Albums in 2014: 10 Year Anniversaries In 2024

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It is time for our annual deep dive into 10 year album anniversaries, as we enter the musical time machine to review the year of 2014.

It was the year that gave us a Scottish independence vote, the first same sex marriages took place in England and Wales, and Band Aid 30 united to fight the Ebola crisis.

In the world of Sport, Germany claimed World Cup glory in Brazil, Prince Harry launched the Invictus Games, the Winter Olympics headed to Sochi, and David Moyes was sacked as Manchester United manager.

There were also two landmark occasions up north, with the Commonwealth Games heading to Glasgow and the Tour De France starting in Leeds.

Elsewhere, Transformers: Age of Extinction was topping the box office charts, while Pharrell Williams‘ smash hit, “Happy”, dominated worldwide airplay. Kate Bush also performed for the first time since 1979!

So what albums were we listening to 10 years ago? Let’s take a journey through 2014…

Scottish rock legends, Mogwai, got the year off to a flying start with the release of their eighth studio album, “Rave Tapes”, and they were followed a week later by fellow compatriots, Young Fathers, who released the Mercury-winning debut, “Dead”. You Me At Six also returned in January with “Cavalier Youth”, which they will celebrate on tour this year before calling time on a stellar 20-year pop punk career.

The following month played host to the release of Bombay Bicycle Club‘s fourth record with “So Long, See You Tomorrow”, spawning popular singles “Carry Me” and “Luna”. It would be the band’s final album before a short hiatus. February also saw St. Vincent release one of the most critically acclaimed albums of 2014, with her self-titled Grammy-award winning effort.

Northern indie stalwarts, Elbow and Kaiser Chiefs, were two of the big March releases. “The Take Off and Landing of Everything” and “Education, Education, Education & War” were the respective LPs. Elsewhere, Metronomy‘s “Love Letters” and Foster The People‘s “Supermodel” landed in our ears, but the month belonged to The War on Drugs who released the incredible “Lost in the Dream”.

Canadian indie enigma, Mac Demarco, kicked off April in style with the release of his second studio album, “Salad Days”, on the first day of the month. And two weeks later, an equally enigmatic character of indie music returned with his third record, “Caustic Love”. We would need to wait another eight years for Paolo Nutini‘s follow-up, but his outstanding 2014 chapter was enough to savour with huge hits, “Scream (Funk My Life Up)” and “Iron Sky” included.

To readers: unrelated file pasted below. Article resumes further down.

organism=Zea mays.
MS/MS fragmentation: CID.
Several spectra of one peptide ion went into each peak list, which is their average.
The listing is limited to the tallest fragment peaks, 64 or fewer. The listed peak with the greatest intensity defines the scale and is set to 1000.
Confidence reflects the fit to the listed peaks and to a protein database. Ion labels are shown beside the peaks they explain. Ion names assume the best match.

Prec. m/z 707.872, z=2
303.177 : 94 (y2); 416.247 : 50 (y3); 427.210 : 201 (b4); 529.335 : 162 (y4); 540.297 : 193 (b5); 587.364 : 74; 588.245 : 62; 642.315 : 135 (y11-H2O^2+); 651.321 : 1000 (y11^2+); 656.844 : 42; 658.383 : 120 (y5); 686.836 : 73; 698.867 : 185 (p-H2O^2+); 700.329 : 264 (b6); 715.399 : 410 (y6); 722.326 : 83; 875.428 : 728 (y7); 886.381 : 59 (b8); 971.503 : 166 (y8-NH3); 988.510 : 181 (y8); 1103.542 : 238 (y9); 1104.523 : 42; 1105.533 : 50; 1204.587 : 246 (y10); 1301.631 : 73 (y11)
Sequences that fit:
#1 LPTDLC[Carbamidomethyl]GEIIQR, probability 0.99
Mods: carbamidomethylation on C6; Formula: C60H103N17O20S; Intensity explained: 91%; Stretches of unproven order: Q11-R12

The Black Keys had the tricky task in May of following up the iconic “El Camino” record (2011), but “Turn Blue” impressed again on May 12th. It was followed four days later by Coldplay, whose “Ghost Stories” album featured hit single, “A Sky Full Of Stars”, and was another global success for Chris Martin‘s pop powerhouse.

American punk rock opened June as Parquet Courts“Sunbathing Animal” was released, quickly followed by Kasabian‘s excellent “48:13” record, featuring the likes of “Eez-eh”, “Bumblebee”, and “Stevie”. And there was also time for two huge UK pop albums in this month, as Ed Sheeran‘s incredible “x (Multiply)” dominated the airwaves, along with the debut album from a certain George Ezra with “Wanted on Voyage”.

One of the stand-out albums of 2014 was also released in June, as Lana Del Rey returned with the critically acclaimed, “Ultraviolence”. And the packed month only continued, with Jack White releasing his incredible solo project “Lazaretto”, First Aid Kit returning with their third LP, “Stay Gold”, and The Klaxons signing off with their final release, “Love Frequency”.

A busy June was followed by the return of Welsh rock legends, Manic Street Preachers, in July, who unveiled their twelfth studio album, “Futurology”. Jungle then announced themselves to the music world with their self-titled debut, which was shortlisted for the Mercury Prize. And the first of two “former Smiths” records was released in this month, as Morrissey‘s tenth solo record, “World Peace Is None of Your Business”, landed.

Two outstanding debut albums surfaced in August, with FKA Twigs releasing “LP1”, and Royal Blood‘s self-titled breakthrough propelling the Worthing duo to the forefront of UK music. Middleton’s finest also returned as Courteeners“Concrete Love” arrived. It featured live favourites “Small Bones” and “Summer”, and is a criminally underrated offering from the Mancunians.

It was a good run for rock duos, as Royal Blood were followed up by the second album from Death From Above 1979, “The Physical World”. Across the border, Interpol released their fifth studio album, “El Pintor”, and closer to home U2 invaded everybody’s iTunes with “Songs of Innocence”. September also saw two stellar indie releases from Alt-J and Catfish and the Bottlemen, with “This Is All Yours” and “The Balcony” respectively topping many indie fans’ album of the year.

In October, Caribou released the incredible “Our Love”, which featured the infectious single “Can’t Do Without You”. Johnny Marr made it two “former Smiths” releases in 2014 with his “Playland” album, which included one of his biggest solo hits in “Easy Money”. Jessie Ware‘s sophomore “Tough Love” also arrived, followed by two big hitters in “Run the Jewels 2” and pop royalty, Taylor Swift‘s iconic “1989” album.

November and December provided the usual quiet wind-down towards Christmas, but there was space for two more big releases. Foo Fighters‘ eighth studio album, “Sonic Highways”, was the pick of the bunch in November, followed by Charlie XCX‘s “Sucker” album, which featured one of the biggest pop hits of the year in “Boom Clap”.

So there is our annual nostalgic trip to visit albums 10 years in the past. Have we missed anything? Have your say!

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